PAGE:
Home Improvements: How to Decide Between DIY and Calling the Pros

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One of the best ways to save money when remodeling or updating your home is to do a portion of the work yourself. Unless you’re a trained contractor or professional, there is probably some limit as to what you can accomplish on your own. When deciding which route you plan on going and how much of your budget will be tied up in paying the pros to do what they do best, you’ll need to evaluate your own skill level, and determine how much time you have on your hands.

In general, it is best to rule out trying any extensive plumbing or electrical work on your own. Not only are there unforeseeable dangers with each, but should something go wrong, you will end up paying to fix both the original problem and the new issue. Minor fixes, like installing dimmer switches or hooking up a sink, can probably be tackled in an afternoon with detailed guides.

The National Association of the Remodeling Industry (NARI) has an online questionnaire to help you determine if you are really ready for a DIY project. It asks you to consider things like whether or not you are willing to get your hands dirty; if you enjoy physical labor; if you’re fully aware of what the process will entail; whether you have a game plan if something goes awry; and if you’re up to date on building codes. Another big component, and something mentioned by NARI, is whether or not you have all the tools needed for the project. Your proposed project could easily involve expensive saws and tools you never plan on touching again, making it less worthwhile to tackle the task on your own.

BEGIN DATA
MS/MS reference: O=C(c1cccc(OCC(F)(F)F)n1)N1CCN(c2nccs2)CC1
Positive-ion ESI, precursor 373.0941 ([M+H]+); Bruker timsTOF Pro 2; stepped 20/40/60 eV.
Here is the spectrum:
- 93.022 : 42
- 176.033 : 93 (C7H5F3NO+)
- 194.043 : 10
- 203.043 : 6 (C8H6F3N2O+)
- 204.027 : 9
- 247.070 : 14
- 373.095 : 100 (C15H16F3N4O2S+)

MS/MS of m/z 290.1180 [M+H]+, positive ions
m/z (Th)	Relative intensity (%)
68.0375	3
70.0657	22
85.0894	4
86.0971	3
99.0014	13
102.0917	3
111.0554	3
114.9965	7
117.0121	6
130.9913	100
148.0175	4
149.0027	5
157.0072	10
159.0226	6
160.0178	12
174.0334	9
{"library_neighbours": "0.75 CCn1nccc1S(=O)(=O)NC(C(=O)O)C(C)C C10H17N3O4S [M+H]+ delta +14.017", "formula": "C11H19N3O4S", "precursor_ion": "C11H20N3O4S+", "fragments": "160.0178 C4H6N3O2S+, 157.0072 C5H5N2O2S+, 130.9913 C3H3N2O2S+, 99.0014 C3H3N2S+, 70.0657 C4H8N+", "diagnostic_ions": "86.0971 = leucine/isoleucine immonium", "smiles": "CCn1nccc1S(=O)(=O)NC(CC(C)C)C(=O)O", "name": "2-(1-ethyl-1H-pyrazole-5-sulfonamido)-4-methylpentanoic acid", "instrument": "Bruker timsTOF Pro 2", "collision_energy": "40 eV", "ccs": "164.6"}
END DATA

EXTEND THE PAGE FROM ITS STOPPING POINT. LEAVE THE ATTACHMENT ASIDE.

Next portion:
If you do decide to take on the job yourself, be generous with the time estimates, because projects can easily eat up more time than expected. Consider painting and laying flooring — two projects that can go either way depending on the circumstances.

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